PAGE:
In 2010, Linden mobilized his team to find a technology partner whose solution was cloud-based, and who was willing to help Red Roof challenge the age-old paradigm of separating the PMS and CRS. Linden believed that the rationale for maintaining two unique platforms was no longer valid, given advancements in web-based architecture. “Why can’t one system be used to service both the PMS functionality and the CRS functionality?” he asked, “so we don’t have to spend all this time and energy keeping two systems in sync.” His logic was based on the notion that both the CRS and PMS have rate/price inventory structures and processes, both have content management functionality, both hold the same reservations, and both aspire to maintain a customer database.

The search confirmed that no one in the market had figured this out yet, especially at a brand/enterprise level the size of Red Roof. Linden identified a like-minded partner in Sabre Hospitality Solutions (SHS, Executives at SHS shared Linden’s belief that the lines between PMS and CRS were blurring, and that a convergence trend was on the horizon. With its SaaS-based CRS and recently-acquired SoftHotel PMS, SHS had the requisite systems to begin the project.

Between June 2011 and June 2012, Red Roof and SHS collaborated on the creation of a cloud-based platform that integrates PMS and CRS functionality. RedRoof has deployed the platform under the private label name RediStay. Seamless interfaces exist with the Red Roof’s call center, group sales, and, and with its Libra CRM ( It also integrates to GDS/OTAs, and has a back-office accounting interface centralized with accounts receivable. Red Roof installed over 350 hotels in less than 160 days with only 15 remote trainers, and in June 2012, turned off its legacy CRS. Now all rates, inventory, content, reports, and processes are generated from a single database using the same business logic throughout.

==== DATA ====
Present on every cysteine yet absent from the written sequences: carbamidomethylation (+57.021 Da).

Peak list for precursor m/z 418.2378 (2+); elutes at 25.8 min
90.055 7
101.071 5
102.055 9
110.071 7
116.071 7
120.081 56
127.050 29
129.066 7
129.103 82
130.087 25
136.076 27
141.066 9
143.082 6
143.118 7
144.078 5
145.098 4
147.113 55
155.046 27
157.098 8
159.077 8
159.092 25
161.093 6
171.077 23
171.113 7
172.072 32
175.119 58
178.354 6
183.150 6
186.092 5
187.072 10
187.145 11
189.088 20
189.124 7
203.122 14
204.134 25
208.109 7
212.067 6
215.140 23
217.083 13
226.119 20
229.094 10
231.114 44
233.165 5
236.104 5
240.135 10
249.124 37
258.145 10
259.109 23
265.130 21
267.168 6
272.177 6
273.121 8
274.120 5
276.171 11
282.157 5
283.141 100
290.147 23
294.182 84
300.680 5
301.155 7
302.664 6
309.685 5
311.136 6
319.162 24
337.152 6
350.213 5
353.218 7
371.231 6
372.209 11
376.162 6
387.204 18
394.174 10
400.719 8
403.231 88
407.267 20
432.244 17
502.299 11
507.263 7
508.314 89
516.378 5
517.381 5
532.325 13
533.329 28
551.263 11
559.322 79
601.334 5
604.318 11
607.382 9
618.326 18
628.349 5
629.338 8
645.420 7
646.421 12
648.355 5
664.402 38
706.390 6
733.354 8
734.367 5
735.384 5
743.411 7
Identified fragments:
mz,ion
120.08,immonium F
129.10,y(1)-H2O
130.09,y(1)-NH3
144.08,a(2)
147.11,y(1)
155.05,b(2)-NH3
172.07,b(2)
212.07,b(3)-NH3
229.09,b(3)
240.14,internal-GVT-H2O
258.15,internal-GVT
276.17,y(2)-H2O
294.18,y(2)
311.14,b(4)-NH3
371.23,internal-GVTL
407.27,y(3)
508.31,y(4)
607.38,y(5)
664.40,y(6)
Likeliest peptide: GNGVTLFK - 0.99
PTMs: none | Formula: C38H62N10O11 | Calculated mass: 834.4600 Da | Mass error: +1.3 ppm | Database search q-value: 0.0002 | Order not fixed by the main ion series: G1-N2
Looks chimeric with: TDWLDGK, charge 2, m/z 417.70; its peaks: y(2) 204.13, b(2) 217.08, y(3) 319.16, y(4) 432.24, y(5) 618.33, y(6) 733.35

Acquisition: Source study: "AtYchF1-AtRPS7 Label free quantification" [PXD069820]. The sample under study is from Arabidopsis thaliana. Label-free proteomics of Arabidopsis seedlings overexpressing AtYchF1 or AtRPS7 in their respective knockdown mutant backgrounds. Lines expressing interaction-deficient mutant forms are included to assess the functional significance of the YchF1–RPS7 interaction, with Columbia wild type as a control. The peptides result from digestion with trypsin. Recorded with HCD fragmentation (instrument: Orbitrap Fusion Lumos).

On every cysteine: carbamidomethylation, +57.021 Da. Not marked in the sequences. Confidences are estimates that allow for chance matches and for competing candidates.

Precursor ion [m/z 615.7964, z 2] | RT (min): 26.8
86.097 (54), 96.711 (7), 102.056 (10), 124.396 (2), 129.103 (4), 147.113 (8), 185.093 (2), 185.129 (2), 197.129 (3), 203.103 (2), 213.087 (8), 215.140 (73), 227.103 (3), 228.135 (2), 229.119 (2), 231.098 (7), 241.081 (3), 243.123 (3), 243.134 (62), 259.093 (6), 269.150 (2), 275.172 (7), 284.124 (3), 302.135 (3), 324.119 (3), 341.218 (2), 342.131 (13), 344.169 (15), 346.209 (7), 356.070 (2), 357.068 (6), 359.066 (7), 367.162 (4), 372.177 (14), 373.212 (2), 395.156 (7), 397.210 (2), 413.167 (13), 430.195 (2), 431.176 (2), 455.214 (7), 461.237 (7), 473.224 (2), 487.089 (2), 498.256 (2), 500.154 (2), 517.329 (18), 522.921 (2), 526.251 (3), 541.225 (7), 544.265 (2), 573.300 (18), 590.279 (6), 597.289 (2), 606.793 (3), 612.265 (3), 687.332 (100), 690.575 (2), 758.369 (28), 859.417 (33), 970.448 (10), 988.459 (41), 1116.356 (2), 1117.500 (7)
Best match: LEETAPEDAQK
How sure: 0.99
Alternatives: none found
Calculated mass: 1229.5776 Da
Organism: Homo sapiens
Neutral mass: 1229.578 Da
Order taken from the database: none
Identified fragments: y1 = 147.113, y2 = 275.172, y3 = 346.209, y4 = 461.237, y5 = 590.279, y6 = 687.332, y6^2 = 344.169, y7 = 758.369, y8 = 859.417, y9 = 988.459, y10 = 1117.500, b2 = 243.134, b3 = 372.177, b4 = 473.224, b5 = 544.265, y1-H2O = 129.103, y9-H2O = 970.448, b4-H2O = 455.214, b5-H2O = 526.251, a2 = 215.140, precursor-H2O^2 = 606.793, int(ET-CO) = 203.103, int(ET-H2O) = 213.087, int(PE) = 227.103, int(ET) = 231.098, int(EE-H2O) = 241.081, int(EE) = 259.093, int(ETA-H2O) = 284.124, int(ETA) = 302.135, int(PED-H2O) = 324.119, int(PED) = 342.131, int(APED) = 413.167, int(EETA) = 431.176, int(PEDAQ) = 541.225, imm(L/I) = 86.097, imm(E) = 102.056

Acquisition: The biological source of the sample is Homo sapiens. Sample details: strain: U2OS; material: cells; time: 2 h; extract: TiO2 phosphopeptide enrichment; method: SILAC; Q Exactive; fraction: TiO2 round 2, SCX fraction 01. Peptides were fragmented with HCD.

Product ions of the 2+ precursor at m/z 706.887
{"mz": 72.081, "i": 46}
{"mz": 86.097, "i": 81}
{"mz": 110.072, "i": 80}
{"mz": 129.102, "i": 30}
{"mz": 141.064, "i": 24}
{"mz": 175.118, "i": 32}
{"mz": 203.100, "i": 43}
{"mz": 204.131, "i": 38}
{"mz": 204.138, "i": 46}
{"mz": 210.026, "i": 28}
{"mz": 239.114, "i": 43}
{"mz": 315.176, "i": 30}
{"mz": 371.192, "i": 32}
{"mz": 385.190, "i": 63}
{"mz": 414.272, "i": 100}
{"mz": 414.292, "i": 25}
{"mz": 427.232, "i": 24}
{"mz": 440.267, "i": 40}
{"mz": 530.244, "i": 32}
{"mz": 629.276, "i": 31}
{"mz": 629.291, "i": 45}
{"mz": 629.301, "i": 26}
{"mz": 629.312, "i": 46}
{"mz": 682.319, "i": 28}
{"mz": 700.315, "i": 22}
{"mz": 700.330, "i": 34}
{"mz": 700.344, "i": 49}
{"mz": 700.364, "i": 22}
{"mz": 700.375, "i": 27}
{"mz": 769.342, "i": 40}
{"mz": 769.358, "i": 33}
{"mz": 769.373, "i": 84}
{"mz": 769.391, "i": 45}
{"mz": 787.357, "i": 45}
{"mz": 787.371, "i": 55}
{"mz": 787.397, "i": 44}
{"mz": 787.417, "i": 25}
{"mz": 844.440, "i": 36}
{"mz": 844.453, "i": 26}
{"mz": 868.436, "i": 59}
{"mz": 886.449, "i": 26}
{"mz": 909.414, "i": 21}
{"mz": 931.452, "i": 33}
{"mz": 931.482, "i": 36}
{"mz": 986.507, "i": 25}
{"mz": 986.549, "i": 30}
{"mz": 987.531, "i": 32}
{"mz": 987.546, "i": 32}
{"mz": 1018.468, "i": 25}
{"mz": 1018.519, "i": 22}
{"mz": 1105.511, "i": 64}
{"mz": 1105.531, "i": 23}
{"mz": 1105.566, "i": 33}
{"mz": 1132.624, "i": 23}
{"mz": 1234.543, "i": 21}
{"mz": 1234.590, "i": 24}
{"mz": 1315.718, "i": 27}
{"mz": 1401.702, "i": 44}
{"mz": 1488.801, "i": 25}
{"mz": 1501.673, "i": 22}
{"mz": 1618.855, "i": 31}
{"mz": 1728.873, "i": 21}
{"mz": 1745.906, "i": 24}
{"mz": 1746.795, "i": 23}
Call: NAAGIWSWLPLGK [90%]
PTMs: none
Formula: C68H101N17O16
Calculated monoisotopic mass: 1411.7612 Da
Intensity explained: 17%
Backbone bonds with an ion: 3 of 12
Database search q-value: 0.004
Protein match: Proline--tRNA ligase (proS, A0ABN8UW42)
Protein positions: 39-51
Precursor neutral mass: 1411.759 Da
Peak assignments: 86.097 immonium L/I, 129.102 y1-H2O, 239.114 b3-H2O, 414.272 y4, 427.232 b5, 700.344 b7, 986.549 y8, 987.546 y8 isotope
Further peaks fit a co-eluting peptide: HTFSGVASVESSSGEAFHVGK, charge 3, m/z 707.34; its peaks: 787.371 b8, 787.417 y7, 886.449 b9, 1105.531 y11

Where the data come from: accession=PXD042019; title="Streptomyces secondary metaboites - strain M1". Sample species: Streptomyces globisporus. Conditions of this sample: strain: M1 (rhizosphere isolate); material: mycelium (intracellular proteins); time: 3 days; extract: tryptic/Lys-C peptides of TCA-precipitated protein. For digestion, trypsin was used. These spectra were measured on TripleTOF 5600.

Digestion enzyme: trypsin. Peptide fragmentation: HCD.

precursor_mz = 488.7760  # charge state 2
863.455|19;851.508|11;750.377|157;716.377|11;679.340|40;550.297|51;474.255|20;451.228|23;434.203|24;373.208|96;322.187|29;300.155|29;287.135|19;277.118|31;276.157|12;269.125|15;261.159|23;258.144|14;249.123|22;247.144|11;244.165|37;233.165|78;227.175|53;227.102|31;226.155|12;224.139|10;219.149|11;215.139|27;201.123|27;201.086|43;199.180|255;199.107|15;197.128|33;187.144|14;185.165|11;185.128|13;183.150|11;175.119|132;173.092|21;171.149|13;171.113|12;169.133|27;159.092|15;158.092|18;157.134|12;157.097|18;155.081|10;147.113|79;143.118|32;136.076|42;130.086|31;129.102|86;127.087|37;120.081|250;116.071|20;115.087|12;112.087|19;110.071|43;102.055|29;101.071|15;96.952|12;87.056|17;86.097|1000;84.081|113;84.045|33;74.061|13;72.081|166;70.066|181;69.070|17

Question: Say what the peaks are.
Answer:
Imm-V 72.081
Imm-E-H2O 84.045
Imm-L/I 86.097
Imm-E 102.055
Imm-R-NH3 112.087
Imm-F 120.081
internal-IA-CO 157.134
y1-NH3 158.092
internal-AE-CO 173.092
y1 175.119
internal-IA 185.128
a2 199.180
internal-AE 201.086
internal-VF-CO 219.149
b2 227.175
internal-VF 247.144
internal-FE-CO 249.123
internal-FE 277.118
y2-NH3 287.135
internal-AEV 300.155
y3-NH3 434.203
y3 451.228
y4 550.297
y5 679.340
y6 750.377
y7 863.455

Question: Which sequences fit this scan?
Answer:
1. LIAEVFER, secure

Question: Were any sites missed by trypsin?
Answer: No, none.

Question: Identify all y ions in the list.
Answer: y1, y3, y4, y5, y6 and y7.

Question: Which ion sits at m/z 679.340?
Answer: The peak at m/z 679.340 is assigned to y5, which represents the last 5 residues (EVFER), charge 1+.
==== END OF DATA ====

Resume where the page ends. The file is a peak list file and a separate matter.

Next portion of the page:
“I think it’s probably a cultural paradigm that we’re challenging right now,” explains Linden. “Traditionally the brands have focused on central distribution with their own homegrown product and have relegated the PMS to a purchased, third-party system required at their properties. That’s been the typical paradigm, but with cloud and SaaS, brands can and should be in a place of providing the property management piece.”

Consolidating the data platforms has allowed Red Roof to cut costs in multiple areas, including a 50% reduction of SQL licensing and hosting costs, a 60% reduction of web server hosting costs, and a 20% reduction in on-property hardware costs. Also at the property level, guests are no longer met with missing reservations or inaccurate rate quotes. Central group sales can now provide an end-to-end booking contract without requiring the hotel’s intervention, and yet have the ability to auto-generate alerts to the property notifying them of the bookings.

“As the marketplace evolves, it’s just logical for these things to be brought together,” says Linden. “We saw the benefit to our business and our customers, so, where others are dabbling in it, we took the leap. Once you put your toe in the water with centralized systems, bringing the other stuff on board is such a natural fit. Eventually, we’ll all look back and say, ‘why wasn’t this always the case?’”